This post is new, brand new, hot out of the oven and fresh and various things new (not to mention innovative). All right, it's really not. It's old, recycled, freezer burnt. But never fear, it's good shtuff. After all, could a farbrengen with the inimitable moi be anything but? I think not. Still though, I realize that some people tend to glaze over when they find out that they're reading a rerun, so I intend to offer snarky editorial comments, which will be identifiable by their being bold in nature. As in, to boldly go where no blogger has gone before.
First aired on Monday, April 7, 2008, I present to you for an encore performance, "The Rashab, Akiba, and other shtuff".
Today (All right, it's not, get over it) is the anniversary of the passing of the fifth Lubavitcher Rebbe, the Rashab. He was an interesting personality, as a quick search on Google will bear out. According to many he was medically depressed, or as the Rebbe (Or was it Freud?) put it, “The head grasps what the heart is unable to contain, and the heart cannot tolerate.” He was known to compare himself negatively to his predecessors, and to wonder if he was accomplishing anything. (If only people nowadays accomplished what the Rebbe Rashab did and had these feelings...)
I think that everyone has these feelings at one time or another. We all feel inadequate, and wonder what the point is. Actually, the Rebbe Rashab never wondered about this, because he knew exactly what the point was: To make a dwelling place for Hashem down here. The only difficulty is in the implementation. A similar query was posed to me by a well-respected person, “How does one do Teshuva?” I responded, “Regret the bad you've done and resolve to do only good in the future.” Again, a simple answer, but ever so difficult to apply practically.
This is something which annoys me to no end; why can't people just do the right thing and stop thinking so much? In the long run they'll be so much happier, so why bother with all the stupidity in the middle? Obviously I'm mainly addressing these comments to myself. We have a heart, and it exhibits strangely powerful tendencies which cause some bad things. (You bet I'm addressing myself here)
A Bochur here at YHSTC (A good yeshiva, if I do say so myself) told me on Shabbos that he has a Facebook account. I began to tell him of all the evils to be found on social networking, and he stopped me with, “Oh, I'm careful, no harm will come my way.” This argument was so obviously flawed that it took all my analytical powers to comprehend how a boy who I thought was quite intelligent could make such a mistake (Or at least try to excuse himself with such a pathetic attempt).
What's the problem? We pray every day that Hashem not expose us to temptation. Going on Facebook, and truth be told going online, is exposing oneself to major temptation. Fine, so I'm a hypocrite (You can say that again). Big deal (Actually, it is). Everyone at some point in their life has to understand that life is not black and white, and that hypocrisy is a necessary component of survival (Doesn't make it right). Conservative talk show hosts are always going on about the “hypocrisy of the left” (A year later...they're still doing it!); I would venture to say that conservatives are just as hypocritical as their liberal colleagues (As true today as it was a year ago). All that's needed is to change the word to “compromise” and everyone feels good. Does it accomplish anything? Possibly not. But then when did the pursuit of truth become the standard that all of us lesser mortals were forced to be crucified upon (Never, but it should be, no?)?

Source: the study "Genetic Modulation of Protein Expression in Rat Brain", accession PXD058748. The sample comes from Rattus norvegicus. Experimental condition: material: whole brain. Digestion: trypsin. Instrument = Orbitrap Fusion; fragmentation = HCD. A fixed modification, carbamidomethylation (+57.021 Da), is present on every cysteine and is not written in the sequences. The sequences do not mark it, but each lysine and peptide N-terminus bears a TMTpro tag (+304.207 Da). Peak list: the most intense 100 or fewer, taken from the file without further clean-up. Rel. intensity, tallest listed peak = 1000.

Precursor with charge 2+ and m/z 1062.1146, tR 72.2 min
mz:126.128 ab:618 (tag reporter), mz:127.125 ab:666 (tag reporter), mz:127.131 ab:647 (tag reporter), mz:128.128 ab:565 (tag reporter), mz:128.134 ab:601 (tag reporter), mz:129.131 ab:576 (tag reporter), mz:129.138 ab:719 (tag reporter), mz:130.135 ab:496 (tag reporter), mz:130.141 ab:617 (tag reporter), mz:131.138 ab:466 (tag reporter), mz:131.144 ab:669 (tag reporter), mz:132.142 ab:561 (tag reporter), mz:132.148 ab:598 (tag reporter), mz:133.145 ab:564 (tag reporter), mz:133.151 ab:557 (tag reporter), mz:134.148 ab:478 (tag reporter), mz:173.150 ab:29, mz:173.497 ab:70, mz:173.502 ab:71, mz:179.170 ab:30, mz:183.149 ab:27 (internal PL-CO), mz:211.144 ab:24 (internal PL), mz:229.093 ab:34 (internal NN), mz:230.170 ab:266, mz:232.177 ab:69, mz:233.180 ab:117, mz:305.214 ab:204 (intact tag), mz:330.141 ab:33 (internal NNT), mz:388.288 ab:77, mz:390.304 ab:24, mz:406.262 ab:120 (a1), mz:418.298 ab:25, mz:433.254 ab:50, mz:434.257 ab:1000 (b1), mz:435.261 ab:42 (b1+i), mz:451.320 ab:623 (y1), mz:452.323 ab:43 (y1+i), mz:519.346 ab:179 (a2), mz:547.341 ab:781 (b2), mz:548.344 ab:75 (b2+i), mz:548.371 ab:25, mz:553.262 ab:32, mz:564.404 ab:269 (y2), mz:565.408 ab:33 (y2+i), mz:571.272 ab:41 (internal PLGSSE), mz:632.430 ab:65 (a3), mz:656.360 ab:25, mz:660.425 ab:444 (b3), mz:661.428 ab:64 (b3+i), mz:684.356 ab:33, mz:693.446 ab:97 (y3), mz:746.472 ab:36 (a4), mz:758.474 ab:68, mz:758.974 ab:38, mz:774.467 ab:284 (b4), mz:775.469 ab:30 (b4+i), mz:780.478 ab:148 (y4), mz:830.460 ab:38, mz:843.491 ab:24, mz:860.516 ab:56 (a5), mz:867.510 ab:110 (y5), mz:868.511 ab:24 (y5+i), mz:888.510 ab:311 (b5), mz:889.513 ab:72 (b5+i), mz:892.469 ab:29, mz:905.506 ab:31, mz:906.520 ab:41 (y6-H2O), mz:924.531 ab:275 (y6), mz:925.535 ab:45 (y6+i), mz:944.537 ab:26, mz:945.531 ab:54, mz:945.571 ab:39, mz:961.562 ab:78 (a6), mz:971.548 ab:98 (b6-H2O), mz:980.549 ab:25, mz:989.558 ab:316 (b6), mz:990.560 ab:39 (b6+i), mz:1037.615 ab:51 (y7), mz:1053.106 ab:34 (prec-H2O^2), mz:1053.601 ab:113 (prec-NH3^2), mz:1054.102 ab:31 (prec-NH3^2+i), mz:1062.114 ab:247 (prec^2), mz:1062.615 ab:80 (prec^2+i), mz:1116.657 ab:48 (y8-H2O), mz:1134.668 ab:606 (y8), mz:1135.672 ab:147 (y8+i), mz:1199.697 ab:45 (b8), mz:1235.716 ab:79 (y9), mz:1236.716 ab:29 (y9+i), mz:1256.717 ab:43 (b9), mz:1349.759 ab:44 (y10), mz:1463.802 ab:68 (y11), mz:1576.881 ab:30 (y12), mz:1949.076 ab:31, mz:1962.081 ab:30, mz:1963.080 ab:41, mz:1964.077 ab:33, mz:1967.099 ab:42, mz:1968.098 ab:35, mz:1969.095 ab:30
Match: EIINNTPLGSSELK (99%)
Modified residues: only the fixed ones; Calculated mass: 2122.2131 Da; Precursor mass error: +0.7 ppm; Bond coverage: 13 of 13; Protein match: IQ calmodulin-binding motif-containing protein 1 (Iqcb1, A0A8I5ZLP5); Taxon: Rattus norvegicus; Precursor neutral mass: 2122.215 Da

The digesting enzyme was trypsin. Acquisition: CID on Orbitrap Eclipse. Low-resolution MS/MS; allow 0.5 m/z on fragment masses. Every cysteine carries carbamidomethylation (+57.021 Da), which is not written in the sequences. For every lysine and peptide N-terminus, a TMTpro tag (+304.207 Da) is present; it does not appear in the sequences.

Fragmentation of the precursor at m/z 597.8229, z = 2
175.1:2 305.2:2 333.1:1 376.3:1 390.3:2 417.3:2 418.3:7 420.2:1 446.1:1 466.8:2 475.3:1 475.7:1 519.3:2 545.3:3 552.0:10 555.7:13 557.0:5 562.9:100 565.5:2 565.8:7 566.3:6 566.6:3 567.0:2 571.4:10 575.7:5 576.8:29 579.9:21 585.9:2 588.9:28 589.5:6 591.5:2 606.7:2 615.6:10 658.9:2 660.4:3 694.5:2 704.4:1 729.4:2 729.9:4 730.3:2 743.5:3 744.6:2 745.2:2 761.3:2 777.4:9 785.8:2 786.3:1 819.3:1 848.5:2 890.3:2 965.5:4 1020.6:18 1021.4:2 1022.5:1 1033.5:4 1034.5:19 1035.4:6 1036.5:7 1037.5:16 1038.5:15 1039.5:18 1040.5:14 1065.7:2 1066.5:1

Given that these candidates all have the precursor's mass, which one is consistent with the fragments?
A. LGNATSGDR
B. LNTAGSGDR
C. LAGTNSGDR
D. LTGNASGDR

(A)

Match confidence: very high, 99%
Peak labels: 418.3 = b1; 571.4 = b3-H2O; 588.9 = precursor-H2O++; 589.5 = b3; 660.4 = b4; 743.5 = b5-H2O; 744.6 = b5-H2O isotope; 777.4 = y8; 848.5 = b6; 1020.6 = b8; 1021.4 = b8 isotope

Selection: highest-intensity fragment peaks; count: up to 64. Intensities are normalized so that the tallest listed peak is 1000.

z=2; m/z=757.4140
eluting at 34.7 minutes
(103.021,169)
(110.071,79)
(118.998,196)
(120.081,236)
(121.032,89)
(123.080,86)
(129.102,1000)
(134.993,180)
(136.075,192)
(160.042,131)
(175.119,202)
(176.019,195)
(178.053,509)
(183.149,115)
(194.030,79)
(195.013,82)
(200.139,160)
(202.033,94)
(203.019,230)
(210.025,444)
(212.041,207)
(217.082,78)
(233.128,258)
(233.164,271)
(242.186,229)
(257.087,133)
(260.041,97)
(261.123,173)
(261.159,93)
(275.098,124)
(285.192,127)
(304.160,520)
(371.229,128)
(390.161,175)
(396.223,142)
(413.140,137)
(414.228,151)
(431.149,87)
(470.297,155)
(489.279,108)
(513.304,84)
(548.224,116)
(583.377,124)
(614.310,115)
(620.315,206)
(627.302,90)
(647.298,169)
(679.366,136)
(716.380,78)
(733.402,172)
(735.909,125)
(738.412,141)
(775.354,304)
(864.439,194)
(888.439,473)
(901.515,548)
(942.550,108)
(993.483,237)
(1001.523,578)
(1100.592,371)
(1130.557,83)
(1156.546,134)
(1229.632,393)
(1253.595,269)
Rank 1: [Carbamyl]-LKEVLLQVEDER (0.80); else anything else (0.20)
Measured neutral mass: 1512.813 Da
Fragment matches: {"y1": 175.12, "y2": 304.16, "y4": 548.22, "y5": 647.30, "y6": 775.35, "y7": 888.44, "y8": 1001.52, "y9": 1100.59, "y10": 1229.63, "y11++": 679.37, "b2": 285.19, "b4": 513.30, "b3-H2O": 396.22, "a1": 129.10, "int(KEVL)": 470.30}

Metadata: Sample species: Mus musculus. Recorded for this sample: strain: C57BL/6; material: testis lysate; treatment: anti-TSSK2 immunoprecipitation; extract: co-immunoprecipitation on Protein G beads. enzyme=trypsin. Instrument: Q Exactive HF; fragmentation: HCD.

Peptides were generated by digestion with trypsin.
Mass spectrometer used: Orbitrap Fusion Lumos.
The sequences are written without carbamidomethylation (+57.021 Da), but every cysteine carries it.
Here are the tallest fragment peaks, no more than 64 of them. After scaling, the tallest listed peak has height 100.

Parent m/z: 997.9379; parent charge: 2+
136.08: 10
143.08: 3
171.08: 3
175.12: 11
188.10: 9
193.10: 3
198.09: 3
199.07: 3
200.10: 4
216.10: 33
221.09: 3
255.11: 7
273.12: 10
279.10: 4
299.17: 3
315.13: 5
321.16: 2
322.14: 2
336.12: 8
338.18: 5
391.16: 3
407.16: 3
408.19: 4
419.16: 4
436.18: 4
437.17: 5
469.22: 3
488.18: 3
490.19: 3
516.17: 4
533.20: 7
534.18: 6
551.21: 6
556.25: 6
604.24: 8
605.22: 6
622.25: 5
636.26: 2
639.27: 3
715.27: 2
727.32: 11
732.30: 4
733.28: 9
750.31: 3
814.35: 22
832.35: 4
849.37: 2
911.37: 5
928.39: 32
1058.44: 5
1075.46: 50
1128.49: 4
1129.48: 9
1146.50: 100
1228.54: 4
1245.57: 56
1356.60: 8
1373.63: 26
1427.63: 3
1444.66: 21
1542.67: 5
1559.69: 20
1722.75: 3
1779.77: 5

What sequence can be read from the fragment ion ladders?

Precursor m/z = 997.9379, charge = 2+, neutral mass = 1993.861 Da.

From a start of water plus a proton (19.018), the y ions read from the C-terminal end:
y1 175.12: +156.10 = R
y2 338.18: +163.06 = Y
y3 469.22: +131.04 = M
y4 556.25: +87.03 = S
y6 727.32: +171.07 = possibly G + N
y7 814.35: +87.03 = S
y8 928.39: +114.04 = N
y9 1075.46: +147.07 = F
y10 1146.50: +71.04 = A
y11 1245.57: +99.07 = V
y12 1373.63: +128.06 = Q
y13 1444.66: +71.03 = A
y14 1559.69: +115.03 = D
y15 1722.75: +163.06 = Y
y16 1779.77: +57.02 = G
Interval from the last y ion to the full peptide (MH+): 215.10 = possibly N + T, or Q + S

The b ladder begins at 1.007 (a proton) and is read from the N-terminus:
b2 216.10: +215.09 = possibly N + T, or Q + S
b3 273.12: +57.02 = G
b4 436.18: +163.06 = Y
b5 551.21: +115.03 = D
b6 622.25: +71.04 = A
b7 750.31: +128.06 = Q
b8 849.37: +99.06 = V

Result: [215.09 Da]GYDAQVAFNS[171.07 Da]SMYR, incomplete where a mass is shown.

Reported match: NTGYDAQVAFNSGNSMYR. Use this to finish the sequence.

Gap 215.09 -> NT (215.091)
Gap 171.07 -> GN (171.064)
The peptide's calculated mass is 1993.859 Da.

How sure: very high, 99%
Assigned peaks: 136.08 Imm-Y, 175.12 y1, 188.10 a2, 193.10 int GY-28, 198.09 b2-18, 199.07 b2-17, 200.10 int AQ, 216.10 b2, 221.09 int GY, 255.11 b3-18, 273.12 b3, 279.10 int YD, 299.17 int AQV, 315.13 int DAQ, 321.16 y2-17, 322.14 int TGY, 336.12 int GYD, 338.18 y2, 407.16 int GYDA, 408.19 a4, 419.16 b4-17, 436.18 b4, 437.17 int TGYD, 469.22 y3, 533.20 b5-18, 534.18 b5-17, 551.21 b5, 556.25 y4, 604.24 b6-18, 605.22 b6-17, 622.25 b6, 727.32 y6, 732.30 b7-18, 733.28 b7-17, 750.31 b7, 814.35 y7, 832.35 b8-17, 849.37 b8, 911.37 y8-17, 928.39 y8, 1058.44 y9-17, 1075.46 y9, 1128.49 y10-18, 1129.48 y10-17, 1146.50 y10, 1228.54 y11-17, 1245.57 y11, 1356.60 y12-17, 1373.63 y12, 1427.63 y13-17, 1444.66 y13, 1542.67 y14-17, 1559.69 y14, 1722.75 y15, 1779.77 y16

Getting back to temptation, which is something that I'm sure all of us are happy to have (Not all the time [I should hope]), the Talmud also states that one can't trust himself until the day he dies. No man, no matter how holy, is immune. Rabbi Akiba once said that he was too old, and the evil inclination had no power over him. The Satan appeared to the great sage in the visage of an extremely beautiful young maiden, and Rabbi Akiba was so taken by “her” appearance that he began to follow (According to the man is his Yetzer Hora). The Satan started to run, and the Rabbi followed in close pursuit. Eventually “she” ran up a tree, to the end of a branch, and Rabbi Akiba was about to grab “her” when Satan revealed his true colors (Truth is, is Satan really a "he"? Maybe he's an it? It's an it? Whatever). Rabbi Akiba learned that no man is safe, not even a person who is renowned as being the savior of the Oral Torah.
(The lesson for the rest of us? Be frum!)
U'msaymim b'tov, if you want to read a post that Cheerio once called "Powerful", read this. I read it tonight, and thought it was pretty good. And it has Rabbi Manis Friedman in it. Anything with Manis in it can't be too bad, right?